[My ex-girlfriend Helen Parker's son Bruce, Ramblin' Jack Eliot (sic) in cowboy hat, folk-singer student of Woody Guthrie in New Jersey, & a banjo friend. Ramblin' Jack had stole my girl back in 1950 -- here Greenwich Village, 1953. Allen Ginsberg c. Allen Ginsberg Estate]
AG: Jack (Elliott) here, well, where did you start? What I was interested in getting was some kind of history of the development of American folk poem ballad song. Jack is one of the inheritors of the lineage of Woody Guthrie. [Allen turns to Mike Burton] – I guess you are too, Mike? As directly as Jack?
Mike Burton: Not as directly as Jack
AG: Through Jack?
Mike Burton: Through Jack
AG: [to Jack Elliott] Yeah, I guess the best thing is, where did you begin playing, and where did you first learn ballads and song?
Jack Elliott: Well, I was born in New York City, you know, in Brooklyn, but there wasn’t much scenery around there so I became fascinated with trucks and the first job I ever had was loading and unloading lumber trucks and got to travelling around in these lumber trucks all over Brooklyn, Queens, Long Island, New Jersey and Staten Island.,
AG: But you’re a New York cowboy.
JE: ..unloading lumber, and I got to noticing all these other trucks (because you’re sitting at a truck level, you know, and you’re only dealing with the other truckers), and we used to stop in truck stops, and I noticed trucks from all over the world, and I got sort of the traveling bug (and) I’ve been going to rodeos since I was nine years old at Madison Square Garden and just warching…
AG: Where were you born?
JE: I was born in Brooklyn, yeah.
AG : Where?
JE: Near Linden Boulevard and Rogers Avenue, a little street called Martense Street. You might not have heard of it. It might not be there anymore. I’ve often said that if they’d ever bomb the place I would like to be the pilot or the bombardier. I don’t want you to think that I’m a violent person or anything, I’m not. I just don’t like it there. I wanted to be a cowboy. This cowboy came riding down the street one day. I used to wake up early morning for school and the trick I had for getting out of bed, my alarm clock, in fact, was the milk-wagon (they used to have gorse-drawn milk-wagons) and one day I heard a horse going down Linden Boulevard with no wagon and I jumped up like a flash. I missed those wagon-wheels, and, sure enough, it was a real live cowboy riding down Linden Boulevard. And I jumped on my bike, got dressed, and road down Linden Boulevard.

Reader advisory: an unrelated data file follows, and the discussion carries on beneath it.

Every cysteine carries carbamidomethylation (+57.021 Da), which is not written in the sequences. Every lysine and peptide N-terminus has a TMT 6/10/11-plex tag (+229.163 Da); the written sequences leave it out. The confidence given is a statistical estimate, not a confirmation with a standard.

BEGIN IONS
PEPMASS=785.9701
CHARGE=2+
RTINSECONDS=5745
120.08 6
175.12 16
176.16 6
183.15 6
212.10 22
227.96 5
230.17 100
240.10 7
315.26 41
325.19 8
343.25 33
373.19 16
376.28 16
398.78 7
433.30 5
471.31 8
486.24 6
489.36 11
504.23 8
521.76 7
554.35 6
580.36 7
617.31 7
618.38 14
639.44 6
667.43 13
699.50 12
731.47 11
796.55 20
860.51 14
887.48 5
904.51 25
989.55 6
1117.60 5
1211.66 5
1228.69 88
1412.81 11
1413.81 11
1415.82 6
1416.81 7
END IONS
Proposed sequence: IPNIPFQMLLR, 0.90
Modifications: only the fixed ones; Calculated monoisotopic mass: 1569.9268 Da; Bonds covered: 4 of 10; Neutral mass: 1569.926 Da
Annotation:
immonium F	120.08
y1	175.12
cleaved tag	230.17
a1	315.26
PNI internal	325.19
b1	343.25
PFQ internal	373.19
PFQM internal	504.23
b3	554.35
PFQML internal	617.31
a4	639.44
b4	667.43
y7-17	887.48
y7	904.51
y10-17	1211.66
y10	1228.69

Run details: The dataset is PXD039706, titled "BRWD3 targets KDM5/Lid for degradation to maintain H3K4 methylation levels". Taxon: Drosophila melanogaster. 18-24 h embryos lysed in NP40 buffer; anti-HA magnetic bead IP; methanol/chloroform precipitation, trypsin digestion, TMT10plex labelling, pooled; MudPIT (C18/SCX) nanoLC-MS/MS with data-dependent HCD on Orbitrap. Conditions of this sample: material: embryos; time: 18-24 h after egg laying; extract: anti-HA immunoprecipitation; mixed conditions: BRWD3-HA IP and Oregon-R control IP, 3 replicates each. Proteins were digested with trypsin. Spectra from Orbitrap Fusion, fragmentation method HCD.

AG: In that order!
JE:..and I rode alongside that cowboy for about five miles, asking him all sorts of questions you know, (like) how did he get there? And where did he come from? and stuff, and he was telling me a lot of stories about how he’d come from Montana and he was entered in the bronc(o) riding in Madison Square Garden. Well, that suited right in there with my plans..
AG: What was he doing on Linden Boulevard?
JE: He was traveling from one stable at Prospect Park heading from another stable in Long Island, and, actually, he was a Long Island cowboy! He was filling me full of lies! – but he played guitar!. I ran away from home and found my way out to this stable where he kept his horse, out in Long Island, and there he was (and he) and another rodeo cowboy, Mike, were hanging out, picking guitars, singing. They had electrified guitars and they were singing all these songs like “Pins and Needles In My Heart” and... (“hillbilly songs”, we called them). I became fascinated with this music, and I had an old guitar that I’d had as a kid, that I’d never played on…
AG: How old were you at this point?
JE: I was about fifteen. Yeah, fourteen-and-a-half.
AG: Before that, what were your daydreams?